Pre-design Strategic Transport and Traffic Advice

Council has launched a new pre-design written advice service. This service will help reduce development approval timeframes and deliver site-specific, written advice within 10 business days, prior to development application submission.

With Council’s new service you can seek advice on a range of topics related to transport and traffic, including how public roads and transport services will affect your proposal and what future infrastructure Council may require.

You can apply for the service by completing an online form and Council will respond to you directly.

Kingsford Smith Drive

Kingsford Smith Drive is a major road corridor linking the CBD to Brisbane Airport, the Port of Brisbane and residential and economic growth areas including Northshore Hamilton and the Australia TradeCoast area. It is already one of Brisbane’s busiest roads and is expected to accommodate approximately 30,000 extra vehicle trips per day by 2031.

Council’s Kingsford Smith Drive upgrade will improve the capacity of the road to meet the future needs of the transport network. It will reduce traffic congestion along the corridor and improve local amenity and access for all road users, including cyclists, pedestrians and public transport users.

The upgrade will offer significant advantages to bus operations by increasing capacity on the road and incorporating indented bus bays into the design.

This also allows for a new high-frequency bus service from Northshore Hamilton.

In addition, the upgrade will deliver significantly improved pedestrian and cycle facilities, with seven kilometres of new and improved pedestrian and cycle paths providing active transport options for both existing residents and the developing Northshore Precinct.

Bulimba Barracks Master Plan

Council, with support from the Queensland Government, led a master planning exercise to guide development of the Bulimba Barracks. The master plan was translated into amendments to the Bulimba district neighbourhood plan, which will guide future development on matters such as preferred land use mix, building height and type, heritage, flooding, parkland, road network, pedestrian and bike connections, use of the riverfront and any necessary infrastructure upgrades.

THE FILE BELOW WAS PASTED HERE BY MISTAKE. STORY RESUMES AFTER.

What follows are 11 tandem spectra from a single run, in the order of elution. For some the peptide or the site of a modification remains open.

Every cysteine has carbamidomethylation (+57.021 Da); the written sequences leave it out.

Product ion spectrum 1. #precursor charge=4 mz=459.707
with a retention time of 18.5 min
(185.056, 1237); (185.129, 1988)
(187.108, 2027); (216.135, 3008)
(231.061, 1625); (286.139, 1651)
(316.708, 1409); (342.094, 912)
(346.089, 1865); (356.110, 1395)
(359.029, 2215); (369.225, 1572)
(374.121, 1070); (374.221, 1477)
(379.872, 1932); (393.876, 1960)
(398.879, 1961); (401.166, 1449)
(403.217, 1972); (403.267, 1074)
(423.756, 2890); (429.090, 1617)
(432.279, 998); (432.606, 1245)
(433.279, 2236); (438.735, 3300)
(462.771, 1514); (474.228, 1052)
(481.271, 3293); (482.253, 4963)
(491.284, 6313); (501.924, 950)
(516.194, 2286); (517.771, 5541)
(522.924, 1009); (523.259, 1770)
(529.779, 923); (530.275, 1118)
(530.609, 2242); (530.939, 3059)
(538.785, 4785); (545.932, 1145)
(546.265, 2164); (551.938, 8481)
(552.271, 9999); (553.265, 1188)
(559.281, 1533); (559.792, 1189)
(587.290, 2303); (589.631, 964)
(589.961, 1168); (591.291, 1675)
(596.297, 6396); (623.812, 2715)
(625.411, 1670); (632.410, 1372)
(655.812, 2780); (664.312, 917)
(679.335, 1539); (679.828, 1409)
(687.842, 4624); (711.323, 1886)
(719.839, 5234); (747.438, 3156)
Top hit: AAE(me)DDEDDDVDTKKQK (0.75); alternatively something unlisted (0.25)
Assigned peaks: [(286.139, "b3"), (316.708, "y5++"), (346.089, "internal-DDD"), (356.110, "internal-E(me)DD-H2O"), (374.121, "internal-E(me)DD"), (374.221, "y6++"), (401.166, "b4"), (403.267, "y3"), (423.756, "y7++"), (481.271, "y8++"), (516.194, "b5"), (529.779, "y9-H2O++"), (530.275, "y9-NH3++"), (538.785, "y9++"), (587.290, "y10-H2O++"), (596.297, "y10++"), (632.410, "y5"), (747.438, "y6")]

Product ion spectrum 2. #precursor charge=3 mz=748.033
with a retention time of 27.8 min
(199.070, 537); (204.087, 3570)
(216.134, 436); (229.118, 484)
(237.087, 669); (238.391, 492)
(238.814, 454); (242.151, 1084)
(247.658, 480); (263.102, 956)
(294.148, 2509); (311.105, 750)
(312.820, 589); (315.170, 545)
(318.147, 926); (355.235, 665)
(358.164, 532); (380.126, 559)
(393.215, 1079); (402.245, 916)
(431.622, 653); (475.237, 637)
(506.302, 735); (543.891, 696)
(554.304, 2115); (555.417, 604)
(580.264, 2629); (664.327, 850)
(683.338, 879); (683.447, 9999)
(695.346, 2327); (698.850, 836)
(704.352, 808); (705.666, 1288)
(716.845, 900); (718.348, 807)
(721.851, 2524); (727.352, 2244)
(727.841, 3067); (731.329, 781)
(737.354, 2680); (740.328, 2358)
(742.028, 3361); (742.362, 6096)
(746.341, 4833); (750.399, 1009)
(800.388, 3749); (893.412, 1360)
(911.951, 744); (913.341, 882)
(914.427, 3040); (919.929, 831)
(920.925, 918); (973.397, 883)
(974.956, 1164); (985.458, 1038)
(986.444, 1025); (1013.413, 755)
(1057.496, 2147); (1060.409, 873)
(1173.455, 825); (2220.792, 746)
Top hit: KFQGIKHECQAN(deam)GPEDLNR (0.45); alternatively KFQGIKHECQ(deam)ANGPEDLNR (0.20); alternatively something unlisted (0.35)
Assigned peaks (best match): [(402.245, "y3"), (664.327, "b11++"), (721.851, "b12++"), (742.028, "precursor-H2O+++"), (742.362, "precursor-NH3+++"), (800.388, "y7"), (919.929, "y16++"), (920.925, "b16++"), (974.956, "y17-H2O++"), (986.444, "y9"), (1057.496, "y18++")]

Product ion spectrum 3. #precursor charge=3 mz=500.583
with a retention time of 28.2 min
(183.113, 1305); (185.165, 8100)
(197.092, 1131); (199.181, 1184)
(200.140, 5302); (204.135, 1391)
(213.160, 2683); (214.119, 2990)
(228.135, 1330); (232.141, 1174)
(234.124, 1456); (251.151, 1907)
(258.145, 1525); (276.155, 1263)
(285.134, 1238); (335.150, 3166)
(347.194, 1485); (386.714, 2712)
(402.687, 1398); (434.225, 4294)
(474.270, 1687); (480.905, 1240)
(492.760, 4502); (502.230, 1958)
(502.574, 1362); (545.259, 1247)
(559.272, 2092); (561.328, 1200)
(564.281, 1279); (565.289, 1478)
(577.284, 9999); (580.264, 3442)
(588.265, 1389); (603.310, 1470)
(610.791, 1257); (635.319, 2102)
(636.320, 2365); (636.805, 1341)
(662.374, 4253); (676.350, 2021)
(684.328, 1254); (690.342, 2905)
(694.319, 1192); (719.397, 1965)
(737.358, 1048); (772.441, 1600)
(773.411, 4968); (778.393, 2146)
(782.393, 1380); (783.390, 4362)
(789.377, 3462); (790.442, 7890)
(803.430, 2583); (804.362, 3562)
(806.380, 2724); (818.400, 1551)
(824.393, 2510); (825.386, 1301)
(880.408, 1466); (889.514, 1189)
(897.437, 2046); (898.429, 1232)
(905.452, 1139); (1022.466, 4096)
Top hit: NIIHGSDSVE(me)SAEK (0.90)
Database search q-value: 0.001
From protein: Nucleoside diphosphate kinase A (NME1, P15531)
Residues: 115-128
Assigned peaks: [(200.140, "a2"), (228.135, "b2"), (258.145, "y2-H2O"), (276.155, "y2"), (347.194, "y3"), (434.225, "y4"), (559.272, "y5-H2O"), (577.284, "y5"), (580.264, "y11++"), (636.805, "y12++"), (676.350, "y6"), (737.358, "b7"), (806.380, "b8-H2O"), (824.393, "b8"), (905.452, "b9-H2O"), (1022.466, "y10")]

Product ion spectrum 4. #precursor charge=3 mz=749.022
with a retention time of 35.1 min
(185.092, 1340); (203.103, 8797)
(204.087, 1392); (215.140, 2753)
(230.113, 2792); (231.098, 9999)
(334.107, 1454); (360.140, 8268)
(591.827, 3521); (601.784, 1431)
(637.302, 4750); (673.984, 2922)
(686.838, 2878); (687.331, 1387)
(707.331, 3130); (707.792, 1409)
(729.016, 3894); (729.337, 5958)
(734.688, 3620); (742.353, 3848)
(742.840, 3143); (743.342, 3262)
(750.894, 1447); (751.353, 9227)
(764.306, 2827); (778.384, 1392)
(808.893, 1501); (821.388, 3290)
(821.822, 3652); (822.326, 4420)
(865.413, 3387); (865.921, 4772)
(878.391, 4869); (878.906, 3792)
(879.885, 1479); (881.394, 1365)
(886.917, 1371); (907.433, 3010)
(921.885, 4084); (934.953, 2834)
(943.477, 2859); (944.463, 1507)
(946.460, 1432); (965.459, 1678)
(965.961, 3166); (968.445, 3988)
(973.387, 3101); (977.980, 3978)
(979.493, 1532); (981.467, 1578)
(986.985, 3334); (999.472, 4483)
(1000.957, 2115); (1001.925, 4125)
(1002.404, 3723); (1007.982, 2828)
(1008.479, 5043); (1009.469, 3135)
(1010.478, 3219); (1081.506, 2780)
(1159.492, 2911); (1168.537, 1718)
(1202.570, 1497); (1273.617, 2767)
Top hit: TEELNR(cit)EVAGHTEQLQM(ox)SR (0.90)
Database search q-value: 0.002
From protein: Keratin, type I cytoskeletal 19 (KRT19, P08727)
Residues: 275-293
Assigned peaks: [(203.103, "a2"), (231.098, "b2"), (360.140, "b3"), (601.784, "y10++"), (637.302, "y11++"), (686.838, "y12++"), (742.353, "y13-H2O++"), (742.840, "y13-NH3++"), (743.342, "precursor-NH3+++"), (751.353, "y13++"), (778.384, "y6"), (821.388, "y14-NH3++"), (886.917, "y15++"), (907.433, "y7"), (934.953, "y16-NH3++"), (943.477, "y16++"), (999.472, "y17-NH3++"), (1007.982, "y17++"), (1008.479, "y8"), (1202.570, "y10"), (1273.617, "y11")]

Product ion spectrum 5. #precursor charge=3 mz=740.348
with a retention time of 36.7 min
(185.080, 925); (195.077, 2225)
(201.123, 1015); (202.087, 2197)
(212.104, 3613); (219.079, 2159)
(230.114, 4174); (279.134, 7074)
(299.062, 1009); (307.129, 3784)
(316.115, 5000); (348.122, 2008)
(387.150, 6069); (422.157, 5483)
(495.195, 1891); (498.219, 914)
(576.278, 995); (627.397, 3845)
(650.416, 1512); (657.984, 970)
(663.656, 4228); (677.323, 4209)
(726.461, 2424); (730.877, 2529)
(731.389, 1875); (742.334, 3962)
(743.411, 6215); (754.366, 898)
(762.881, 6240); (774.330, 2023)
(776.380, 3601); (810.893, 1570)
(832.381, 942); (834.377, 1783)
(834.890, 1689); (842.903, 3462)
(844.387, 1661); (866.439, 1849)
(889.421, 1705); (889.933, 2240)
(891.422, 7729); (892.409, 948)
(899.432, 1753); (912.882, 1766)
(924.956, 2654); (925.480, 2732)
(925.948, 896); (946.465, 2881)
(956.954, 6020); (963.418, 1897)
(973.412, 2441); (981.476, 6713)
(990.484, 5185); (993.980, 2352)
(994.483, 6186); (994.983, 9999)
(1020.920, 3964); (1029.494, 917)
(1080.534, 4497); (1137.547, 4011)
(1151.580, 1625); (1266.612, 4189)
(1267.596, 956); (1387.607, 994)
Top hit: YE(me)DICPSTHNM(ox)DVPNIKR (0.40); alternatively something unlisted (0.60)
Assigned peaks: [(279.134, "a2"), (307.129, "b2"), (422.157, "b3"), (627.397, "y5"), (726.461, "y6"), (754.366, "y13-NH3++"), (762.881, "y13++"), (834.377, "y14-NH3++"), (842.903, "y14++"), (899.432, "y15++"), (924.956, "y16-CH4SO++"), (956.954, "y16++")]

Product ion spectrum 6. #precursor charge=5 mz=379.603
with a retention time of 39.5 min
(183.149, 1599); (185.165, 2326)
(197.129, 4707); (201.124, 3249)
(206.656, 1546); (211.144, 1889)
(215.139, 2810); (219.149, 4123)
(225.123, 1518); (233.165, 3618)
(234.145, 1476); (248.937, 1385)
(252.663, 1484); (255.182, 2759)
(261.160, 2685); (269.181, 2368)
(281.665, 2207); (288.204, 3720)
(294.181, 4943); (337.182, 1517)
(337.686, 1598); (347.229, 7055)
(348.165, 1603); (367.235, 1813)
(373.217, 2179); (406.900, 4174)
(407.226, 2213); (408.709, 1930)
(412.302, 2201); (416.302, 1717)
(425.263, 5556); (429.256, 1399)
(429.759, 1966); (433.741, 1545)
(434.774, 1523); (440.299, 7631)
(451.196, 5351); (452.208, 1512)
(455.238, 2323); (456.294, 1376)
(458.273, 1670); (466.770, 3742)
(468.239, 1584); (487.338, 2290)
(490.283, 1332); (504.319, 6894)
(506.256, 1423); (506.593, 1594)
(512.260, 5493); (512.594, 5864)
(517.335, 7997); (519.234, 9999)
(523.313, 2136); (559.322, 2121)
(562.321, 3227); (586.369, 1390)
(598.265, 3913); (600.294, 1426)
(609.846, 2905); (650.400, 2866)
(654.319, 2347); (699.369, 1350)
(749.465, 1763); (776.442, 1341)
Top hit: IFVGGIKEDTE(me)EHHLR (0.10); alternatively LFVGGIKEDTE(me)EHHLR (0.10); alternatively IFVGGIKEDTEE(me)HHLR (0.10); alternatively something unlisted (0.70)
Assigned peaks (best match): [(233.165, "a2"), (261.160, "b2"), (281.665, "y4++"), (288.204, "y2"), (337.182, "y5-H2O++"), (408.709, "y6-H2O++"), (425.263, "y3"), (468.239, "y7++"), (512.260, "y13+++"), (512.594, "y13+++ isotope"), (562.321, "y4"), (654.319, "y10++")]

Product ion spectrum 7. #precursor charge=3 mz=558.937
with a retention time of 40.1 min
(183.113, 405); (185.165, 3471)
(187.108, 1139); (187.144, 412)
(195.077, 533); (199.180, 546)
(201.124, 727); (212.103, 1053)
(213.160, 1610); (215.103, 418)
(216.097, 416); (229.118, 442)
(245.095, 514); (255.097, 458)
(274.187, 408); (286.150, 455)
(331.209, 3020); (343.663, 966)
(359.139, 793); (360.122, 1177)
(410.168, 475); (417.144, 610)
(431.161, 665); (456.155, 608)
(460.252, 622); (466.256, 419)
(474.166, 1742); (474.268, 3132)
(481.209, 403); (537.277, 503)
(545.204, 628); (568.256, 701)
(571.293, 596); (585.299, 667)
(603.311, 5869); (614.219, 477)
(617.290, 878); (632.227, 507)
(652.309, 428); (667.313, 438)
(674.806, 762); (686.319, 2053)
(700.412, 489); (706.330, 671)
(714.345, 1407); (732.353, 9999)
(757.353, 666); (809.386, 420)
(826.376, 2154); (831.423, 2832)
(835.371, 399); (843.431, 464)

Throughout August and October 2015, Council engaged the local community to gather information that was then used by Council and the Queensland Government to draft and finalise the Bulimba Barracks Master Plan. Consultation with local residents revealed traffic congestion as a key concern.

To mitigate concerns, Council developed a tailored traffic model for the master plan and tested different scenarios to be certain about the broader network and local traffic impacts of the proposed development. Key intersections were analysed prior to and during the development of the master plan. This recommendation, coupled with the results of Council’s traffic modelling and intersection analyses, informed the road upgrades to be undertaken as part of the future Bulimba Barracks development.

When the eventual developer of the site lodges a development application, an additional detailed Traffic Impact Assessment will be required using Council’s model to demonstrate the specific impacts and appropriate infrastructure response.

More information

For more information visit Council's website or phone 07 3403 8888.

03 July 2017